This data spans over 3 billion base pairs. At the highest resolution, each pixel represents the number of contacts between two 1 kilo-base regions of the genome. The data is is pre-aggregated at 14 levels of resolution and stored on disk as HDF5 matrices according to the schema defined by the cooler format. The server, running on an AWS EC2 instance, fulfills each client tile request by slicing out the relevant region and returning it as a JSON object containing a base64 formatted string. Combining tile extraction with a caching server leads to 99% of responses being generated in less than 100ms. With a good internet connection, this makes for a fast user experience when browsing the data.

Tiling other types of data

The example set by online maps can be adopted by nearly any other spatial-like data. As long as we can downsample our data and partition it into tiles, we can create a server component to power HiGlass. The previous example showed how matrices can be downsampled and decomposed into tiles. In this section we will demonstrate how we can use a generic function to generate tiles for HiGlass.

The Mandelbrot set can be rendered as a multiscale dataset. Zooming, limited to 25 levels to avoid hitting floating point precision artifacts. [fullscreen]

According to Wikipedia, “The Mandelbrot set is the set of complex numbers $c$ for which the function $f_{c}(z)=z^{2}+c$ does not diverge when iterated from $z=0$, i.e., for which the sequence $f_{c}(0)$, $f_{c}(f_{c}(0))$, etc., remains bounded in absolute value.” The essence of this definition is that for any complex number, $c$, we can calculate whether it is part of the Mandelbrot set by iteratively applying $f_{c}$. Furthermore, for any complex number $c$, we can calculate how many times (i.e. iterations) we need to apply $f_{c}$ before the absolute value of $c$ exceeds a certain threshold (e.g. 2). Because a complex number can be represented by two components, the real and the imaginary, any pixel with a $x$ and the $y$ value can be used to represent a complex number. By counting the number of iterations it takes to exceed the threshold we can calculate a color for each pixel and render the traditional Mandelbrot set (Figure 3).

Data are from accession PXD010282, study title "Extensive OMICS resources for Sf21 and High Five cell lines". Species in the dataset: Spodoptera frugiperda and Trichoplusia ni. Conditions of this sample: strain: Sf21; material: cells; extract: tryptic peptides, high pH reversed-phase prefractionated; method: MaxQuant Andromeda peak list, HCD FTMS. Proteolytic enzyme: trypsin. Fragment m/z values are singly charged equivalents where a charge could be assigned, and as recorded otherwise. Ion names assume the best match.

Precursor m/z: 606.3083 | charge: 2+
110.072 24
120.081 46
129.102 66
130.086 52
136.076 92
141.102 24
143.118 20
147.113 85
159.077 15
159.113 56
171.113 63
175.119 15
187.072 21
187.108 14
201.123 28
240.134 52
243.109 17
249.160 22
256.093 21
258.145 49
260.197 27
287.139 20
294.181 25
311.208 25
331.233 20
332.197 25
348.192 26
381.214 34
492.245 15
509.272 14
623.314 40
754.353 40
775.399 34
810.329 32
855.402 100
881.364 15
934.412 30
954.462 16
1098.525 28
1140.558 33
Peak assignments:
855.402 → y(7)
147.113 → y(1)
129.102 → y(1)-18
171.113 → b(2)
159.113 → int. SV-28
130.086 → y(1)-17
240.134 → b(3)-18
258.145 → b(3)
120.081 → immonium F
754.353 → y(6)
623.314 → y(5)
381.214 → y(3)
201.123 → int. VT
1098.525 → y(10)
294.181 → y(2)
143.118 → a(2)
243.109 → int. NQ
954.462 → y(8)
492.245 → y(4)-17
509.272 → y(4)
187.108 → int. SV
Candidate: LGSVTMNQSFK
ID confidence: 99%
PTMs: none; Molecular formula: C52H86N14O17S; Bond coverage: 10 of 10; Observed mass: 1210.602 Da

So what about zooming? If we assign scales to the x- and y- axes of a figure and modify them as the user zooms in and out, then we can partition the figure into a grid of (x,y) pairs and iteratively calculate $f_{c}$ on the coordinates of each cell in the grid. As we zoom in, the granularity of the grid increases, the distance between cells shrinks and we have to recalculate the $f_{c}$ on the new grid. Using the tile-based approach described above, we can divide our grid into 256x256 tiles and offload the calculations to the server (AWS Lambda code available as a gist here). With a server-side tile API, we can use the standard HiGlass heatmap track to view the Mandelbrot set at multiple levels of resolution without having to pre-calculate anything or do heavy processing on the client. Interestingly, in this case, while we are taking slices of a window, we don’t have the highest resolution data. So instead of downsampling, we rely on a form of upsampling to calculate a higher resolution rendering of a smaller region.


The three examples presented: online maps, large matrices, and the Mandelbrot set demonstrate three separate use cases where classical z, x, y indexed tiling can be used to display datasets far too large to display at once. By down/up-sampling and slicing, we can provide the client with only the data that it needs to display at the current zoom level and location. By using a generic front end renderer and tile fetcher like HiGlass, we can use different server implementation to provision it with manageable chunks of data to view.